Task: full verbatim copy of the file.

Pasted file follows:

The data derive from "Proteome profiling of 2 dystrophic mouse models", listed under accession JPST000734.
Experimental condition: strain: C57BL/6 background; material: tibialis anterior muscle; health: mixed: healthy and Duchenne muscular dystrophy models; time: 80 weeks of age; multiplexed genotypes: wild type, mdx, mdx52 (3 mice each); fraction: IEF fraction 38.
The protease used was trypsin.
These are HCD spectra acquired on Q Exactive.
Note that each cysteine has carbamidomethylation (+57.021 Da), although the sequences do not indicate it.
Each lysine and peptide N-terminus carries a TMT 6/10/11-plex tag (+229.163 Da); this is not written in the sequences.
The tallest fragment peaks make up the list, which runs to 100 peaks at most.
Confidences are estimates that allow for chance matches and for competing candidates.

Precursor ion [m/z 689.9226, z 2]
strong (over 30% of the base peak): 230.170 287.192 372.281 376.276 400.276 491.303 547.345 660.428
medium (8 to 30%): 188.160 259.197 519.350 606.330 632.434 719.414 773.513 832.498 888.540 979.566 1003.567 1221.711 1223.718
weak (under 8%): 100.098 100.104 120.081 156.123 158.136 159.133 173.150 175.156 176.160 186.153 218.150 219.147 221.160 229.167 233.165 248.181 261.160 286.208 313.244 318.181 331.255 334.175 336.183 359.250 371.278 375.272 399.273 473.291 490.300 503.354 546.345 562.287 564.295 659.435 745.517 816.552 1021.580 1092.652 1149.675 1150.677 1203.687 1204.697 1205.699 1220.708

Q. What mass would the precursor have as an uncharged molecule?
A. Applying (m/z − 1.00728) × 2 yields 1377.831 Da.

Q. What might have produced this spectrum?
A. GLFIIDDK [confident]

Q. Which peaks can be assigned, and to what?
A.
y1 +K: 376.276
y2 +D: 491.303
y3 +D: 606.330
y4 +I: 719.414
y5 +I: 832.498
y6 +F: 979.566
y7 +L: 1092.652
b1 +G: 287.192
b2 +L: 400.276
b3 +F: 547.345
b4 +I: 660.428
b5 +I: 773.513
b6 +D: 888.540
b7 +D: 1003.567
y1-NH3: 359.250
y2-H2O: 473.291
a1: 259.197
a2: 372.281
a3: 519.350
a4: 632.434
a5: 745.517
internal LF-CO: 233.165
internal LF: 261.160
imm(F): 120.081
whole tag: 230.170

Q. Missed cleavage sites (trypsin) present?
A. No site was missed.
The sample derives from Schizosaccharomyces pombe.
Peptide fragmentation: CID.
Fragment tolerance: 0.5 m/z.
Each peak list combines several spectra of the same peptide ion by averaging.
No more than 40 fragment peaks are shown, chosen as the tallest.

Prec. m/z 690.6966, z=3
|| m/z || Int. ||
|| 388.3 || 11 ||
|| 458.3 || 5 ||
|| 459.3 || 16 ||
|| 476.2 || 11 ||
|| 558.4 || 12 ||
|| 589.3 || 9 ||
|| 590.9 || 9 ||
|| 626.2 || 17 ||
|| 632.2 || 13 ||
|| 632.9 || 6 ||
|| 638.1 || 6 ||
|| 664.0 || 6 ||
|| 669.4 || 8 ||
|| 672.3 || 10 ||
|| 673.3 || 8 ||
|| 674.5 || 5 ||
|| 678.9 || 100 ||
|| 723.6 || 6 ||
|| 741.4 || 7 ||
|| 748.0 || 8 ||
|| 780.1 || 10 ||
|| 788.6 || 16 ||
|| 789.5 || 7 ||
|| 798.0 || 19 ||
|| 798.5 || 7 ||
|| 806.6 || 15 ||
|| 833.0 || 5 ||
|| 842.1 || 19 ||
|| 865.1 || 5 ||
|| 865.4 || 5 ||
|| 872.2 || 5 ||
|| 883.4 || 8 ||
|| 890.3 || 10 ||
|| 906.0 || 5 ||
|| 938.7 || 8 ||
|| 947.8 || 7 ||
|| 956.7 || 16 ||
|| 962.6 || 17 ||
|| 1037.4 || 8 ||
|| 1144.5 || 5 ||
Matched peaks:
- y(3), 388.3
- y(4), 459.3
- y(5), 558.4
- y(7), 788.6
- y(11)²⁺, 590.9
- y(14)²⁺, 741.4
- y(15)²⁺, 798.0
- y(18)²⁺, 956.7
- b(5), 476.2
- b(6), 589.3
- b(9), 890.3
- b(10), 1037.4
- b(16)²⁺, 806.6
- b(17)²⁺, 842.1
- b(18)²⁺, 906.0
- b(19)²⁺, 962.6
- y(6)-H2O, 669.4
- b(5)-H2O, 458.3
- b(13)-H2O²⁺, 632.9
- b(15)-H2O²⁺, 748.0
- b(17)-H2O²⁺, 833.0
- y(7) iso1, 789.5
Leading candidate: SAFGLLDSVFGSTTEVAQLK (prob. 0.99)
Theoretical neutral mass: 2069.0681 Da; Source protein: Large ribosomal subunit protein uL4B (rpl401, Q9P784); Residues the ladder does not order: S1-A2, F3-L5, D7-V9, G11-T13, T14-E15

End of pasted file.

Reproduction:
The data derive from "Proteome profiling of 2 dystrophic mouse models", listed under accession JPST000734.
Experimental condition: strain: C57BL/6 background; material: tibialis anterior muscle; health: mixed: healthy and Duchenne muscular dystrophy models; time: 80 weeks of age; multiplexed genotypes: wild type, mdx, mdx52 (3 mice each); fraction: IEF fraction 38.
The protease used was trypsin.
These are HCD spectra acquired on Q Exactive.
Note that each cysteine has carbamidomethylation (+57.021 Da), although the sequences do not indicate it.
Each lysine and peptide N-terminus carries a TMT 6/10/11-plex tag (+229.163 Da); this is not written in the sequences.
The tallest fragment peaks make up the list, which runs to 100 peaks at most.
Confidences are estimates that allow for chance matches and for competing candidates.

Precursor ion [m/z 689.9226, z 2]
strong (over 30% of the base peak): 230.170 287.192 372.281 376.276 400.276 491.303 547.345 660.428
medium (8 to 30%): 188.160 259.197 519.350 606.330 632.434 719.414 773.513 832.498 888.540 979.566 1003.567 1221.711 1223.718
weak (under 8%): 100.098 100.104 120.081 156.123 158.136 159.133 173.150 175.156 176.160 186.153 218.150 219.147 221.160 229.167 233.165 248.181 261.160 286.208 313.244 318.181 331.255 334.175 336.183 359.250 371.278 375.272 399.273 473.291 490.300 503.354 546.345 562.287 564.295 659.435 745.517 816.552 1021.580 1092.652 1149.675 1150.677 1203.687 1204.697 1205.699 1220.708

Q. What mass would the precursor have as an uncharged molecule?
A. Applying (m/z − 1.00728) × 2 yields 1377.831 Da.

Q. What might have produced this spectrum?
A. GLFIIDDK [confident]

Q. Which peaks can be assigned, and to what?
A.
y1 +K: 376.276
y2 +D: 491.303
y3 +D: 606.330
y4 +I: 719.414
y5 +I: 832.498
y6 +F: 979.566
y7 +L: 1092.652
b1 +G: 287.192
b2 +L: 400.276
b3 +F: 547.345
b4 +I: 660.428
b5 +I: 773.513
b6 +D: 888.540
b7 +D: 1003.567
y1-NH3: 359.250
y2-H2O: 473.291
a1: 259.197
a2: 372.281
a3: 519.350
a4: 632.434
a5: 745.517
internal LF-CO: 233.165
internal LF: 261.160
imm(F): 120.081
whole tag: 230.170

Q. Missed cleavage sites (trypsin) present?
A. No site was missed.
The sample derives from Schizosaccharomyces pombe.
Peptide fragmentation: CID.
Fragment tolerance: 0.5 m/z.
Each peak list combines several spectra of the same peptide ion by averaging.
No more than 40 fragment peaks are shown, chosen as the tallest.

Prec. m/z 690.6966, z=3
|| m/z || Int. ||
|| 388.3 || 11 ||
|| 458.3 || 5 ||
|| 459.3 || 16 ||
|| 476.2 || 11 ||
|| 558.4 || 12 ||
|| 589.3 || 9 ||
|| 590.9 || 9 ||
|| 626.2 || 17 ||
|| 632.2 || 13 ||
|| 632.9 || 6 ||
|| 638.1 || 6 ||
|| 664.0 || 6 ||
|| 669.4 || 8 ||
|| 672.3 || 10 ||
|| 673.3 || 8 ||
|| 674.5 || 5 ||
|| 678.9 || 100 ||
|| 723.6 || 6 ||
|| 741.4 || 7 ||
|| 748.0 || 8 ||
|| 780.1 || 10 ||
|| 788.6 || 16 ||
|| 789.5 || 7 ||
|| 798.0 || 19 ||
|| 798.5 || 7 ||
|| 806.6 || 15 ||
|| 833.0 || 5 ||
|| 842.1 || 19 ||
|| 865.1 || 5 ||
|| 865.4 || 5 ||
|| 872.2 || 5 ||
|| 883.4 || 8 ||
|| 890.3 || 10 ||
|| 906.0 || 5 ||
|| 938.7 || 8 ||
|| 947.8 || 7 ||
|| 956.7 || 16 ||
|| 962.6 || 17 ||
|| 1037.4 || 8 ||
|| 1144.5 || 5 ||
Matched peaks:
- y(3), 388.3
- y(4), 459.3
- y(5), 558.4
- y(7), 788.6
- y(11)²⁺, 590.9
- y(14)²⁺, 741.4
- y(15)²⁺, 798.0
- y(18)²⁺, 956.7
- b(5), 476.2
- b(6), 589.3
- b(9), 890.3
- b(10), 1037.4
- b(16)²⁺, 806.6
- b(17)²⁺, 842.1
- b(18)²⁺, 906.0
- b(19)²⁺, 962.6
- y(6)-H2O, 669.4
- b(5)-H2O, 458.3
- b(13)-H2O²⁺, 632.9
- b(15)-H2O²⁺, 748.0
- b(17)-H2O²⁺, 833.0
- y(7) iso1, 789.5
Leading candidate: SAFGLLDSVFGSTTEVAQLK (prob. 0.99)
Theoretical neutral mass: 2069.0681 Da; Source protein: Large ribosomal subunit protein uL4B (rpl401, Q9P784); Residues the ladder does not order: S1-A2, F3-L5, D7-V9, G11-T13, T14-E15